Tag Archives: Play-Doc 2015

Motu Maeva at the 11th Play-Doc International Documentary Festival: History Lessons

motu-maeva The Play-Doc festival, which takes place in the ancient river town of Tui in the northwest Galician region of Spain at the border with Portugal, is very special for a variety of reasons. It is one of those festivals that stay close to its roots, finding breadth and expansiveness in its imperative to stay intimate – in the ways in which the event of the festival itself is planned, certainly, but also in the curation of its program. This year, with just seven selected “essential” non-fiction films in its international competition, the programmers once again gave refuge (and a spotlight) to films at once elegiac and highly personal, rigorous in their narrative structure but executed with highly impressionistic and poetic imprints from their authors. The school of Impressionism in painting dealt with the nature of fugitive light falling on various surfaces, creating a play of ephemeral movement – one that is temporary, fleeting, rooted in the moment … and then gone. It was an event and a program filled with such moments that always stay long in the memory and make me long to return year after year.

In his book, Ways of Seeing, John Berger says: «Images were first made to conjure up the appearances of something that was absent. Gradually it became evident that an image could outlast what it represented; it then showed how something or somebody had once looked—and thus by implication how the subject had once been seen by other people.  Later still the specific vision of the image-maker was also recognized as part of the record. An image became a record of how X had seen Y. This was the result of an increasing consciousness of individuality, accompanying an increasing awareness of history.»

It is this nod to history – or History – that seemed to resonate in the two films awarded by a jury, personal, hand-made films made by young women each with début features. Both the international jury who gave its prize to a 42-minute film called Motu Maeva, and our CAMIRA jury who gave its prize to Talena Sanders’ Liahona, emphasized in both statements that what was valued about these films was the way in which a viewer was transported by the use of filmic languages that are at once personal and intimate, yet also have within these aspects an expansive and magnanimous relationship to landscapes and History.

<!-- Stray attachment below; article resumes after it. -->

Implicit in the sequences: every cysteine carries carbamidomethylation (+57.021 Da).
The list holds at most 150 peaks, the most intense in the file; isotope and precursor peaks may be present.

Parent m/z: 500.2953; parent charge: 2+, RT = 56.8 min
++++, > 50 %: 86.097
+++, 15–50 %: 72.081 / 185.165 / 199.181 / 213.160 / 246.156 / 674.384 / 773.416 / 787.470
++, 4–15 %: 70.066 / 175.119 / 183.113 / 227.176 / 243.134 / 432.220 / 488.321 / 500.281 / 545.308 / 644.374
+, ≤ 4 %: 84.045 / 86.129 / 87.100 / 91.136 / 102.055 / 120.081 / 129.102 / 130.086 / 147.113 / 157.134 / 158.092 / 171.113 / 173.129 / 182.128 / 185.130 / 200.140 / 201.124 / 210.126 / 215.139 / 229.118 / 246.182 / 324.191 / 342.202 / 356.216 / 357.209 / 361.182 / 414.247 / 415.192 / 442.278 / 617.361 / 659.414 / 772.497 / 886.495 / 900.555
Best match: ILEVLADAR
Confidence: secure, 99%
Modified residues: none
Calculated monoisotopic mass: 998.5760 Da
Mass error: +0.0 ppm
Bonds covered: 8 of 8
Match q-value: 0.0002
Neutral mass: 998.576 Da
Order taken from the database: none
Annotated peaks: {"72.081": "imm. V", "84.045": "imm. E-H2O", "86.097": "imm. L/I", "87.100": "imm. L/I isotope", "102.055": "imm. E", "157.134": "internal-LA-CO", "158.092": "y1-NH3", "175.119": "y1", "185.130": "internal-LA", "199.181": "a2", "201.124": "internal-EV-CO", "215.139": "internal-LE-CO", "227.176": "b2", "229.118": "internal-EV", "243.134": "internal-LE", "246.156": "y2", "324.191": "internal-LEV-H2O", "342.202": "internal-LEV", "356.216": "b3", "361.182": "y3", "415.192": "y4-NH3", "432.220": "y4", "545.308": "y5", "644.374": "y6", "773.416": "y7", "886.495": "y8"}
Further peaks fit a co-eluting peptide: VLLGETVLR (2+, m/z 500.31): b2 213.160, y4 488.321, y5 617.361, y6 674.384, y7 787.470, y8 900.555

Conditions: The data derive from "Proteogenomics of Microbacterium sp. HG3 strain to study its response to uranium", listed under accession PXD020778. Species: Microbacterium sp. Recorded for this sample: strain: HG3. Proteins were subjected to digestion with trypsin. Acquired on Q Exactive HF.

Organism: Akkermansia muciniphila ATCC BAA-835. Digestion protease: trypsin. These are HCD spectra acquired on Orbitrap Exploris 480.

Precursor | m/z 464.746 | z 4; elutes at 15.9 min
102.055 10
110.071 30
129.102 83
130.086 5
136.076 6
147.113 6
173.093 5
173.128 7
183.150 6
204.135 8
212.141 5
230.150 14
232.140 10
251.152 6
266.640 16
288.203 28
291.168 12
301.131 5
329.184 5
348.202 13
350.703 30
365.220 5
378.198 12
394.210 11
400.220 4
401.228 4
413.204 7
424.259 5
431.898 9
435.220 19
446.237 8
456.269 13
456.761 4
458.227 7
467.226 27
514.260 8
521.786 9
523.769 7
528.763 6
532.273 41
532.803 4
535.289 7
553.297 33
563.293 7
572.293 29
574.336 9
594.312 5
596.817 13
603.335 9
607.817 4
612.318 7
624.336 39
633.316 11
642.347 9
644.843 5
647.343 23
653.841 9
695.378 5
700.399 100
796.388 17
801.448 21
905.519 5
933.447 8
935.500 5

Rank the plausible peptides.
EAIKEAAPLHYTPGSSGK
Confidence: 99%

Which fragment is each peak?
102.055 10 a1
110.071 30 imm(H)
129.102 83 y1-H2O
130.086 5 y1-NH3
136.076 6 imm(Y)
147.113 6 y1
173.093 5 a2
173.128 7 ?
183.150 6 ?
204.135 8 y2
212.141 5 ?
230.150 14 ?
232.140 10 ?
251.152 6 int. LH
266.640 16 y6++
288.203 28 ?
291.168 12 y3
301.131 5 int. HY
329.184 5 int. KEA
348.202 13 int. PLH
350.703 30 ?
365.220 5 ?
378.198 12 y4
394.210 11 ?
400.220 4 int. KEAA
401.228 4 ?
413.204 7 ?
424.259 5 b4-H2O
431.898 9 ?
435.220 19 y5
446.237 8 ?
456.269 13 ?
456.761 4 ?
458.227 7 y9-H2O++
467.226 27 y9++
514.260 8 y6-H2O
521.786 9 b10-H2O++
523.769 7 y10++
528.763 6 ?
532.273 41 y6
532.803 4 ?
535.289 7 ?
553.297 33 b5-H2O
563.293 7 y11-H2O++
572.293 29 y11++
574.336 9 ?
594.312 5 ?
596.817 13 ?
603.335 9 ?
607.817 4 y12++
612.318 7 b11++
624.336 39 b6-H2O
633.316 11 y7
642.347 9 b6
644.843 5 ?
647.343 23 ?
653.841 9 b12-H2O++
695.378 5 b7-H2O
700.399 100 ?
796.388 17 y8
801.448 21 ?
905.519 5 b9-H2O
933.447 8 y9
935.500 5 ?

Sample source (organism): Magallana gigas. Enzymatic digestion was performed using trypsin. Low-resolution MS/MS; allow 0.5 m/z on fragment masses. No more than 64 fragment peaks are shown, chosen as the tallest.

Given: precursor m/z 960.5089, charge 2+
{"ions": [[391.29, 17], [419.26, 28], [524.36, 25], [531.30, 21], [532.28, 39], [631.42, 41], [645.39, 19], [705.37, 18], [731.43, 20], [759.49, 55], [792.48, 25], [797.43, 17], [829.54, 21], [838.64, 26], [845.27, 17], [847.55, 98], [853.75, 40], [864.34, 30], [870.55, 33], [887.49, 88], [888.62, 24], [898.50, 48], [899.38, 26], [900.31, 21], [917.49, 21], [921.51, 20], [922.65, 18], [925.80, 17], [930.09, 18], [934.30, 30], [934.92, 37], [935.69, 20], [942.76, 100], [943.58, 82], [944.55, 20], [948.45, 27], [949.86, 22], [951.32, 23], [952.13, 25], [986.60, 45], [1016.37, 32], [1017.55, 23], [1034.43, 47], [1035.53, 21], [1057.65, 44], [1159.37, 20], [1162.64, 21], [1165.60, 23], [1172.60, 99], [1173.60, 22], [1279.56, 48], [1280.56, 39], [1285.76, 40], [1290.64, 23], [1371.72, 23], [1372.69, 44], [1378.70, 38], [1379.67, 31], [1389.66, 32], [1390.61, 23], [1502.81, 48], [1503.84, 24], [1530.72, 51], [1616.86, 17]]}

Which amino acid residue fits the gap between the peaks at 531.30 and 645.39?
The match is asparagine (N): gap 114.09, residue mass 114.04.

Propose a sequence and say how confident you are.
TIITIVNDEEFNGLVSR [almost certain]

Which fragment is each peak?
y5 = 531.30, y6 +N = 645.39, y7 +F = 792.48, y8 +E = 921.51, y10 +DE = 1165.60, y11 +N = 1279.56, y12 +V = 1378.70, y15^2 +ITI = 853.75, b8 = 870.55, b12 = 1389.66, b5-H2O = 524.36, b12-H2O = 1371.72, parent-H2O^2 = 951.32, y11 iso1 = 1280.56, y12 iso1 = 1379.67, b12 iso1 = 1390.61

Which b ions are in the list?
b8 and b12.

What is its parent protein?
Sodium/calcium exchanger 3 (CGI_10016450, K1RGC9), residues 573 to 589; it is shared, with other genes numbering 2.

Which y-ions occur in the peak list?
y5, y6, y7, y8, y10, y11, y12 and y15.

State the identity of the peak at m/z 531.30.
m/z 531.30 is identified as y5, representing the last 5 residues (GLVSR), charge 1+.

Filmmaker and dancer Maureen Fazendeiro, who works between Paris and Lisbon, film and literature, is as much an elliptical presence as both her film and her protagonist, a woman she befriended called Sonja André. Shot on Super-8 – the preferred stock of memoirists, we could say – Fazendeiro meets André’s fragile narrative through the veil of the distant memories of an incredibly freewheeling life as wife of a French ambassador. Throughout the decades of their life together in the 1950s, 1960s and 1970s as they traveled to every continent, Sonja and her husband Michel filmed compulsively, extravagantly, constantly. They filmed one another and the people around them, and they also shot on fragile Super-8. They filmed one another adoringly, lovingly, thrillingly, a visual manifesto of perfectly matched partners in adventure and lust for life.

Without being tied to any sense of linear time, Sonja’s reminiscences bring back both these entrancing adventures as well as a darker, more mysterious sense of tragedy that limns the edges of her narrative and has to do with her mother. One of the many emotional touchstones of this short piece is the way in which the director so carefully guards certain information, only to expose the wayward heart of an abusive mother and a terrible event that happened to mother and daughter together when Sonja was a girl. The history that has been documented (and is therefore researchable, knowable) is almost completely hidden here.

In the Super-8 celluloid stock employed by Fazendeiro and the Andrés’, the containment of several different layers of emulsions and filters, the speed and resolution are key qualities in this considerably ephemeral portrait. 8-mm film typically has the lowest resolution of any film stock, which results in more time per foot of film. This sense of time and the elliptical quality of the narrative denote a profound and beautiful economy of expression, full of dark hints, concise and straightforward declarations from Sonja, events sometimes on the verge of utter obscurity. This verge of obscurity is also physically where Sonja dwells, on an “island” she built called Motu Maeva in the middle of the lush French countryside where she lives alone among the detritus of what’s left of her life. She alludes to an illness that is painful and protracted, not really knowing the source of it but acknowledging that her mother suffered the same affliction.

From the opening shot, the textures of this secret place feel like stepping back in time and, indeed, as the film goes on and we see more and more of the Andrés’ footage, we realize that Fazendeiro has matched the look and feel, the framing, the exposure of the film stock’s sprockets on the left side – all are aligned with almost (but not quite) identical qualities of fragility and disintegration. Palimpsests of one scene bleeding through the surface of another are created with transparent overlays of flowers and other textures making the story tactile and immediate.